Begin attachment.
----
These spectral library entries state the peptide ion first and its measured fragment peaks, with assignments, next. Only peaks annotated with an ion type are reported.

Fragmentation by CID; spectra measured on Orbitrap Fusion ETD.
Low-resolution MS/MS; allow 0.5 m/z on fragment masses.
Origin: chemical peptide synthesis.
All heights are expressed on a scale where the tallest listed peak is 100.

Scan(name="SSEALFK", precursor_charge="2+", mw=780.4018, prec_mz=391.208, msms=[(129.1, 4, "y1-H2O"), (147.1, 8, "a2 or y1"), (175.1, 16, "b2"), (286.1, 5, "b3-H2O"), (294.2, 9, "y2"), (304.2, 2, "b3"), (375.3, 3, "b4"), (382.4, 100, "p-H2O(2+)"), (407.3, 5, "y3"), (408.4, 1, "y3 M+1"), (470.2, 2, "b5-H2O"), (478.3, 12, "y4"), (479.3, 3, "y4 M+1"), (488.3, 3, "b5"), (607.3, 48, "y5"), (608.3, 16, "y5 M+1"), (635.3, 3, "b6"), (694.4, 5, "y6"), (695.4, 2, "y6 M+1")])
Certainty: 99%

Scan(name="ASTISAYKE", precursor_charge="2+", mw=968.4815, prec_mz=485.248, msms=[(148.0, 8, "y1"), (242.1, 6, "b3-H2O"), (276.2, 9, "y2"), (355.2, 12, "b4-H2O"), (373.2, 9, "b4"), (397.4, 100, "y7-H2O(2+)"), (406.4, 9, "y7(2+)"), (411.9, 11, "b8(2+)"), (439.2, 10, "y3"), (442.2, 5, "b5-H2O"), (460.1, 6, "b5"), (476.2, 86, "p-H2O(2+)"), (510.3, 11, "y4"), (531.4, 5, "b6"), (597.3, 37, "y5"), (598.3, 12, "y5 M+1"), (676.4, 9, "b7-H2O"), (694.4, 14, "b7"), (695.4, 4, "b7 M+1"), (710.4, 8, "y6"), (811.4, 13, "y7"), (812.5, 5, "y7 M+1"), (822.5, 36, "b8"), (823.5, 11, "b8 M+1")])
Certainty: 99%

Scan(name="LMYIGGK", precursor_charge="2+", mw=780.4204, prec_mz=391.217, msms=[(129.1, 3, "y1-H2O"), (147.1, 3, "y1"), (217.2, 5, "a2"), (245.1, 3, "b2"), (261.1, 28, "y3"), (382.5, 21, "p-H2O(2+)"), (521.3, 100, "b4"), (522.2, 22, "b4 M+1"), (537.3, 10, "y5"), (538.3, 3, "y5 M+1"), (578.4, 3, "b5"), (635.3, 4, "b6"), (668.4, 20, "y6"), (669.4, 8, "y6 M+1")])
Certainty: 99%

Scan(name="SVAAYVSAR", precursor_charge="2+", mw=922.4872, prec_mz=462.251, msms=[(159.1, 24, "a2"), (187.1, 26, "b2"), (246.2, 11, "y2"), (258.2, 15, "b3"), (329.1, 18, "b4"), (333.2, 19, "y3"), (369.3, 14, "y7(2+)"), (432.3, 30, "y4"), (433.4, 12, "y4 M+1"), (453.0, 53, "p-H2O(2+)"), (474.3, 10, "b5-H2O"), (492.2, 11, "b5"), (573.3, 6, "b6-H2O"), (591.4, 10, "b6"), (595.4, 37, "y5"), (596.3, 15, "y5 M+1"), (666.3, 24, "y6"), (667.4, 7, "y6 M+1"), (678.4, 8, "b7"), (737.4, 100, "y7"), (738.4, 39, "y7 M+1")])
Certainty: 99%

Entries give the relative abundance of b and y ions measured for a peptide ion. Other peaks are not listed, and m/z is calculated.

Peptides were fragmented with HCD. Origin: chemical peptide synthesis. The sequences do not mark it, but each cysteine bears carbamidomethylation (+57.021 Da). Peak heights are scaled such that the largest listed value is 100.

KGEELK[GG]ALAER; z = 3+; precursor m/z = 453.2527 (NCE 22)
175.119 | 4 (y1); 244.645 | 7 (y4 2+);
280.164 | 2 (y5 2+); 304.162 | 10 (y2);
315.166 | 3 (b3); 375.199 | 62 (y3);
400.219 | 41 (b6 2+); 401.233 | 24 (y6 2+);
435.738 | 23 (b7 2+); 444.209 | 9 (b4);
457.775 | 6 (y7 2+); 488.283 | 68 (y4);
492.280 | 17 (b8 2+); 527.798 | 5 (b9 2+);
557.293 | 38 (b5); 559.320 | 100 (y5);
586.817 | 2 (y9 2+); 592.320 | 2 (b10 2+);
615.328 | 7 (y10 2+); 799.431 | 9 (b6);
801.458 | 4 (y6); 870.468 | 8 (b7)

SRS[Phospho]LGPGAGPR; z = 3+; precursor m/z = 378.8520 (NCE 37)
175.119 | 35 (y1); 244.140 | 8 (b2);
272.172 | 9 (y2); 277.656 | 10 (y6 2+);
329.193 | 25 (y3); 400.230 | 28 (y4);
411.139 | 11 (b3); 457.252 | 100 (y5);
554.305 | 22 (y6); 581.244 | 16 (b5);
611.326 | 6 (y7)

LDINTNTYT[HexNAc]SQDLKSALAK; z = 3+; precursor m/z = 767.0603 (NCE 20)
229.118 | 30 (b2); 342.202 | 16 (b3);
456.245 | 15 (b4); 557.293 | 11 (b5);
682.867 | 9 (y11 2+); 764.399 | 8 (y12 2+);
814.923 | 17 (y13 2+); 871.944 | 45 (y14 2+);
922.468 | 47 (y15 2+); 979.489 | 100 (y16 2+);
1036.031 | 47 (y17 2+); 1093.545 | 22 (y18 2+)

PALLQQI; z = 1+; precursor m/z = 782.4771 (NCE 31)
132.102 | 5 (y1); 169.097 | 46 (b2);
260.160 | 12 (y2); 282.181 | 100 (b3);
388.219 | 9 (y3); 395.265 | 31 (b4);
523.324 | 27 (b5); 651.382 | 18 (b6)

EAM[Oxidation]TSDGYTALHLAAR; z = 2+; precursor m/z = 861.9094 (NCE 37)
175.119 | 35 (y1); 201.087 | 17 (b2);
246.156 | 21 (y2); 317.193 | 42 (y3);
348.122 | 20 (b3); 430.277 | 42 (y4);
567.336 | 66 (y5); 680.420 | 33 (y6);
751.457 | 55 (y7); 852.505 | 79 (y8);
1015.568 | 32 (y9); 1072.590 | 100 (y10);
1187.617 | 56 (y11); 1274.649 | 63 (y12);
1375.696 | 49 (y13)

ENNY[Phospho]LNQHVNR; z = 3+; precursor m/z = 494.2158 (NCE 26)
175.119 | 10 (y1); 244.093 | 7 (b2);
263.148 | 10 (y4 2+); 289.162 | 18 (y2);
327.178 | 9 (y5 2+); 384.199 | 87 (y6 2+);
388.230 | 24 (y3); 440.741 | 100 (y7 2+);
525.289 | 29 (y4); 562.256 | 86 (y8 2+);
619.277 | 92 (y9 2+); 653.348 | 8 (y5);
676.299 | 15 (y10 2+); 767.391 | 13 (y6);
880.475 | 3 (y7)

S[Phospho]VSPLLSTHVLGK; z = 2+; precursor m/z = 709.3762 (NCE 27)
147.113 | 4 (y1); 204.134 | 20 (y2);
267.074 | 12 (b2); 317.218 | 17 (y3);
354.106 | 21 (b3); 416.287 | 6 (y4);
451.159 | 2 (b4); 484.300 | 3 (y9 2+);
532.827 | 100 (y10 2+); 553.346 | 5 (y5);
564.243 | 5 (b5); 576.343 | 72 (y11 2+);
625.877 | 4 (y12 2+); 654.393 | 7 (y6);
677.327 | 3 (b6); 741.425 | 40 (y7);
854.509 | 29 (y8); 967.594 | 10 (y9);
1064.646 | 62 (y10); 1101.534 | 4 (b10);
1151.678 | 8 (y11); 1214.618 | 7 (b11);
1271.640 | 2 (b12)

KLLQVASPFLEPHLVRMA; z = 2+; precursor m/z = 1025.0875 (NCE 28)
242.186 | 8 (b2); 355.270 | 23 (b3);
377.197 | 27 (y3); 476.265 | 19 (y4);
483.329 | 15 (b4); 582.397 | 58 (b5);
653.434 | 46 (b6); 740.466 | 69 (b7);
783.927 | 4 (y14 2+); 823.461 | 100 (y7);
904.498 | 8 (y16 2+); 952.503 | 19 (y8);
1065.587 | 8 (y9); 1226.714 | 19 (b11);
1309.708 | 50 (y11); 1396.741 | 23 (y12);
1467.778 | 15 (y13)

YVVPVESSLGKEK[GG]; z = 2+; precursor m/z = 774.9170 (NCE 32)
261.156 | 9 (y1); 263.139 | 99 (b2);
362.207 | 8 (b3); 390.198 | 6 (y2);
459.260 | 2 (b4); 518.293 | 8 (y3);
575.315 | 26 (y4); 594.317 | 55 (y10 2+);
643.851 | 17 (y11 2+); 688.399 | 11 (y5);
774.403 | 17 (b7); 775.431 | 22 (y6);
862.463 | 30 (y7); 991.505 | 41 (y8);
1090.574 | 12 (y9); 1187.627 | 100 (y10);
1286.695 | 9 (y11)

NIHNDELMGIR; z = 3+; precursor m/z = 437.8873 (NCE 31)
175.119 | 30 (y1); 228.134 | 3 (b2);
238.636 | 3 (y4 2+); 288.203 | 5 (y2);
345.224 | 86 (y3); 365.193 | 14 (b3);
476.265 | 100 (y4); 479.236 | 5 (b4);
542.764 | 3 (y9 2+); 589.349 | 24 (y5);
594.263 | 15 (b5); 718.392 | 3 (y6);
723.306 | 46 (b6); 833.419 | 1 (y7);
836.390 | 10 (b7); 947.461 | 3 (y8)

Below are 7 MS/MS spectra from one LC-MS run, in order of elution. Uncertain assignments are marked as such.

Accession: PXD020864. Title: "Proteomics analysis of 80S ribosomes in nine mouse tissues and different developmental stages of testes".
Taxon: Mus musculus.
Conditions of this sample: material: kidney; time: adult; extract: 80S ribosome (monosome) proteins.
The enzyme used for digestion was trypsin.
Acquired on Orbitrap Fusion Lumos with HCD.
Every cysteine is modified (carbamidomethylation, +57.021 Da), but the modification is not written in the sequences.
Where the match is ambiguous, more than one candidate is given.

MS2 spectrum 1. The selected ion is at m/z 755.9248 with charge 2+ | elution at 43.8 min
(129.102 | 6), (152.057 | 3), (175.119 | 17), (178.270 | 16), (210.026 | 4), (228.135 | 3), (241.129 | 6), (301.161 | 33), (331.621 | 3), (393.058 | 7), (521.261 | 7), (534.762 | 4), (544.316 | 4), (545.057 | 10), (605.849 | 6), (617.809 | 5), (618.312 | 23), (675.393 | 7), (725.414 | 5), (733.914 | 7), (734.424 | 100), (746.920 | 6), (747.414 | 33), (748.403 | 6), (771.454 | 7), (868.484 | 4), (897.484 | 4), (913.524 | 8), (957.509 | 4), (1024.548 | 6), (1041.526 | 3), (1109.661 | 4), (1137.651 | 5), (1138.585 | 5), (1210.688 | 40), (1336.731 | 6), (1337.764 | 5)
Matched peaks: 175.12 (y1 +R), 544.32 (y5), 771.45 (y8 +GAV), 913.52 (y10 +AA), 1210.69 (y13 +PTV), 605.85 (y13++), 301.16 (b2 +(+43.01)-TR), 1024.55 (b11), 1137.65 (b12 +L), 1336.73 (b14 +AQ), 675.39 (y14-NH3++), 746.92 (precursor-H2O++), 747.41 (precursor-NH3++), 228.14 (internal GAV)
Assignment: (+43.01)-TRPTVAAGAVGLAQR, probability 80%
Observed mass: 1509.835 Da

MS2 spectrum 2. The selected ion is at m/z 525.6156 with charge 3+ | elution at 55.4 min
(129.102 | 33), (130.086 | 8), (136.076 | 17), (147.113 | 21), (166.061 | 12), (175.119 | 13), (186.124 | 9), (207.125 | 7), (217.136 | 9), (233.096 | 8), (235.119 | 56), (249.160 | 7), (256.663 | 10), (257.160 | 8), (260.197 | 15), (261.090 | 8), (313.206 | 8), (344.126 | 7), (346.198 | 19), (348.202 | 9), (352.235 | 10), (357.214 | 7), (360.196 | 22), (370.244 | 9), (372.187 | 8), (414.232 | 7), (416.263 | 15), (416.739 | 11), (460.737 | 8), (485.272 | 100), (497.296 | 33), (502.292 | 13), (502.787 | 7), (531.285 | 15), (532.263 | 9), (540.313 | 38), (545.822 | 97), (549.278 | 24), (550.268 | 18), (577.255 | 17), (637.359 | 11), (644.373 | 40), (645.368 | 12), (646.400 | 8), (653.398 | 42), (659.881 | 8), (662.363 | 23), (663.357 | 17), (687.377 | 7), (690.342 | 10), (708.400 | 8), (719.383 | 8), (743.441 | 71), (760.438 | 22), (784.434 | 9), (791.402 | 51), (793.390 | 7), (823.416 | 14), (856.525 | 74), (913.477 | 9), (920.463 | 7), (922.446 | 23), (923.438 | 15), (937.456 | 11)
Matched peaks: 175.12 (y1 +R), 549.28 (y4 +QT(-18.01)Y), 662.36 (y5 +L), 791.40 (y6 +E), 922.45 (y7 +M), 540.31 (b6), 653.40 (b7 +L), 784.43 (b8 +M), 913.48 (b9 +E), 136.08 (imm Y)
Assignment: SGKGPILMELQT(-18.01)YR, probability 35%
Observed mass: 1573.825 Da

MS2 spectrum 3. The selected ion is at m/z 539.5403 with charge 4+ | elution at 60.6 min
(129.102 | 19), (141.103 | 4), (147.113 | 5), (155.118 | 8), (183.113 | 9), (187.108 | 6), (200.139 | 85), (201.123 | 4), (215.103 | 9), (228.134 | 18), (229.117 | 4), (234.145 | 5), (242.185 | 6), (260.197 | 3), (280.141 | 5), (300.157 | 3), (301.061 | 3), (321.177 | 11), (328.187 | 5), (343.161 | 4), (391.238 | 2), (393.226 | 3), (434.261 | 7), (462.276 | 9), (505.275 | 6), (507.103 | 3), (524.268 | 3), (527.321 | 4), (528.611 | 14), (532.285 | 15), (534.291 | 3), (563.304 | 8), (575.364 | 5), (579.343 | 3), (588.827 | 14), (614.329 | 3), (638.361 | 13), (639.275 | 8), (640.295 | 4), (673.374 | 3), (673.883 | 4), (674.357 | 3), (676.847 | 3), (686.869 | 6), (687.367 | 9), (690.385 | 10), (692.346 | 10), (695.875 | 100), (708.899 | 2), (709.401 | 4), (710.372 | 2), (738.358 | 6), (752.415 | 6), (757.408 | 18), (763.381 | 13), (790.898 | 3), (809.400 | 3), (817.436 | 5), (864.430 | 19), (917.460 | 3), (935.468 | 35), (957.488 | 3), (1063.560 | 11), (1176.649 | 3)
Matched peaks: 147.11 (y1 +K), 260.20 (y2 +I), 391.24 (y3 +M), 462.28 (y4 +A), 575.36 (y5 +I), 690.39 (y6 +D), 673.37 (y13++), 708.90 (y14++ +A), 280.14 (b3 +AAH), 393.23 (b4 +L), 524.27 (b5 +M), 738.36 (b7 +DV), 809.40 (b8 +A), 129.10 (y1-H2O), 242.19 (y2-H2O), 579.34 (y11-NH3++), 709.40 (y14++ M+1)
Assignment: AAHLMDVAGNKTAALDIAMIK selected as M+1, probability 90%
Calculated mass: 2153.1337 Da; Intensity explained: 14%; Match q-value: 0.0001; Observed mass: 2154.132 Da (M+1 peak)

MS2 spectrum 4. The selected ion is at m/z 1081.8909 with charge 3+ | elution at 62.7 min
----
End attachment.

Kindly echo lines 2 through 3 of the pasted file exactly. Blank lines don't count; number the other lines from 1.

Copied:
Fragmentation by CID; spectra measured on Orbitrap Fusion ETD.
Low-resolution MS/MS; allow 0.5 m/z on fragment masses.